We all love Amy Schumer, everyone knows how brilliant Key & Peele are, and you’ve watched Will Ferrell’s classic SNL sketches countless of times. But in this weekly column Sketchy MVPs, The Laugh Button shines a light on comedians from our favorites shows and troupes who don’t often get rightful credit for their contributions to sketch comedy.
Long before Kids In The Hall, Toronto’s Second City troupe proved that Canada was a hot spot for absurd satire through SCTV. Between 1976 and 1984 through multiple seasons, the show introduced the world to the talents of comedic greats like John Candy, Rick Moranis, Catherine O’Hara, Dave Thomas, Eugene Levy, Joe Flaherty, Andrea Martin and even Harold Ramis. Yet some might not remember that SCTV also gave one other beloved comedic icon their first big break: Martin Short.
To be fair, Short’s time on SCTV was considerably shorter than other notable cast members (appearing in a handful of episodes scattered between 1982 and 1983). And frankly, Short’s comedic genius is unquestionable and already well documented. However, the characters Short portrayed on SCTV were so hysterical that he ended up bringing most of them with him when he joined Saturday Night Live’s “all-star” cast in 1984. The bits he left behind, though, still showcased Short’s gift for physical comedy.
Short returns to his sketch comedy roots in a new NBC variety show costarring another SNL alum Maya Rudolph (who’ll be getting her very own Sketchy MVP feature soon… very soon…) that kicked off this week. But for now, watch a few of Martin’s standout moments from SCTV (a few of which you may also remember from his time on SNL).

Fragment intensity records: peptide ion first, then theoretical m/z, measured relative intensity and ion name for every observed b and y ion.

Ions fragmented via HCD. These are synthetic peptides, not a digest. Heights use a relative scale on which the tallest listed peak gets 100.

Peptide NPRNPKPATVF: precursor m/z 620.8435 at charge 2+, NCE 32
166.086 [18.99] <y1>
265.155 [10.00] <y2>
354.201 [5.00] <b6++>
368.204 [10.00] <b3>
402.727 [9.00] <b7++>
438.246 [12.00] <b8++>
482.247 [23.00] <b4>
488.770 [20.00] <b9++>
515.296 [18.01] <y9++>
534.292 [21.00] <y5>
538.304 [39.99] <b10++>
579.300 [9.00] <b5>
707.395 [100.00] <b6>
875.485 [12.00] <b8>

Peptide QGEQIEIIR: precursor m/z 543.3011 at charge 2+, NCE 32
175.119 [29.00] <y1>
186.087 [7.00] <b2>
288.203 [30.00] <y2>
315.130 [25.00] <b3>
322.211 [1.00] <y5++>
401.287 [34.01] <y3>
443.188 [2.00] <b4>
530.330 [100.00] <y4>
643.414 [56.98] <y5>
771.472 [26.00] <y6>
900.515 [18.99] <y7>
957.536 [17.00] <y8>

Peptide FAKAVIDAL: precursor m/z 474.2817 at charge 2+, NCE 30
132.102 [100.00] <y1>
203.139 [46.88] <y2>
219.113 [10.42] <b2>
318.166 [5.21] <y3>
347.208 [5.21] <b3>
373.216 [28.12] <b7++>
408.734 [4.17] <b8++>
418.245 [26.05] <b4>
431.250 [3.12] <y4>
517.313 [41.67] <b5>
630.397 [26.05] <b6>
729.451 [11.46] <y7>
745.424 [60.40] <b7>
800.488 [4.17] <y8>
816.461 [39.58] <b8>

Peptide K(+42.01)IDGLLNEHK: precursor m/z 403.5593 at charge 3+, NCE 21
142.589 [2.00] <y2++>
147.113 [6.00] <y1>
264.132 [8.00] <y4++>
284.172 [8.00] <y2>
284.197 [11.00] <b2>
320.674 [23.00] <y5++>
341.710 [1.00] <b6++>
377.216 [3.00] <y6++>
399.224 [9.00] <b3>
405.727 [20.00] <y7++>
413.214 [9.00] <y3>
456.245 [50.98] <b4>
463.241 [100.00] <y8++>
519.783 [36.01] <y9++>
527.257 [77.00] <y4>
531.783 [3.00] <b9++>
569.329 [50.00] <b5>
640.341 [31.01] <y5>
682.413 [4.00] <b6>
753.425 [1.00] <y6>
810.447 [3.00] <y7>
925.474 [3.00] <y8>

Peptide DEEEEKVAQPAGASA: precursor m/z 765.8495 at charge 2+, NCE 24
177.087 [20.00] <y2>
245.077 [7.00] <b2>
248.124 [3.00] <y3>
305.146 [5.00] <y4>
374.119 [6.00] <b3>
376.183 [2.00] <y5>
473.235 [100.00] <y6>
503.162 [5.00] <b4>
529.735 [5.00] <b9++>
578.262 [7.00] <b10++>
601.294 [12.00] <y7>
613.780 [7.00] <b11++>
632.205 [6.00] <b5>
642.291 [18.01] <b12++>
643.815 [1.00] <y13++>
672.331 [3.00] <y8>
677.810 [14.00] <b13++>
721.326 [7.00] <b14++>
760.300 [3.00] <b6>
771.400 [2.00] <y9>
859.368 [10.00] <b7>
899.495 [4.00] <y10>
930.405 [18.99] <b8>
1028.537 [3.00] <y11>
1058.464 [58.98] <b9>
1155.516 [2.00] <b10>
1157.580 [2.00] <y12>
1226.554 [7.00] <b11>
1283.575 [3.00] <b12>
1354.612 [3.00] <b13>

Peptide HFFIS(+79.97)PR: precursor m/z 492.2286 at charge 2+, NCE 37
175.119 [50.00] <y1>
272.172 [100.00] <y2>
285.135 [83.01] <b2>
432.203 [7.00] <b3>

You might remember seeing this particular character at a deli with Gumby on SNL (or maybe even more recently with another of Short’s beloved characters, Jiminy Glick). Before that, though, Short’s parody of old Tin Pan Alley songsmiths made many appearances on SCTV, including in The William B. Williams Show. Hearing the aging Cohen end every song with “Da-da-da-da-dee, da-da-da-da-dah, ah, whatever da hell else ya wanna put in da t’ing” will never get old… unlike him, who last we check was (technically) 90.
“Jackie, We Hardly Knew Ye”
Another character that also appeared on SNL, Jackie Rogers Jr. was possibly creepier than he was funny, maybe because the albino crooner proved to be an accurate portrayal of the eccentric celebrities it was parodying? (side note: Jackie Rogers Jr. also happens to be a favorite Short’s castmate Maya Rudolph) In the sketch above, we learn the true story of Jackie’s upbringing as he attempts his toughest acting challenge: playing his father.
This game show parody takes the premise of SCTV’s “High Q” sketch and goes even further with the concept of moronic contestants. You could even argue that Short’s simpleton contestant Lawrence laid ground work for another one of his beloved moments on SNL.
“Jerry Lewis in ‘Scenes from an Idiot’s Marriage’”
Short was also excellent at doing impersonations. So excellent that thanks to him, we can imagine what an Ingmar Bergman drama about a failing marriage would look like starring Jerry Lewis.
“Ed Grimley: The Fella Who Couldn’t Wait For Christmas”
Yup, another character that Short brought with him from SCTV to SNL. Yet Short’s oddball of a character was so beloved that it even got its own Saturday morning cartoon series. The truth is, there’s just something so delightful in watching Grimley overthink… Well, anything, whether it’s while struggling to maintain his excitement for Christmas (as seen above) or starring in a film about Billy The Kid. Comedy may be filled with plenty of manchilds, but Ed Grimley will always have a special place in our hearts.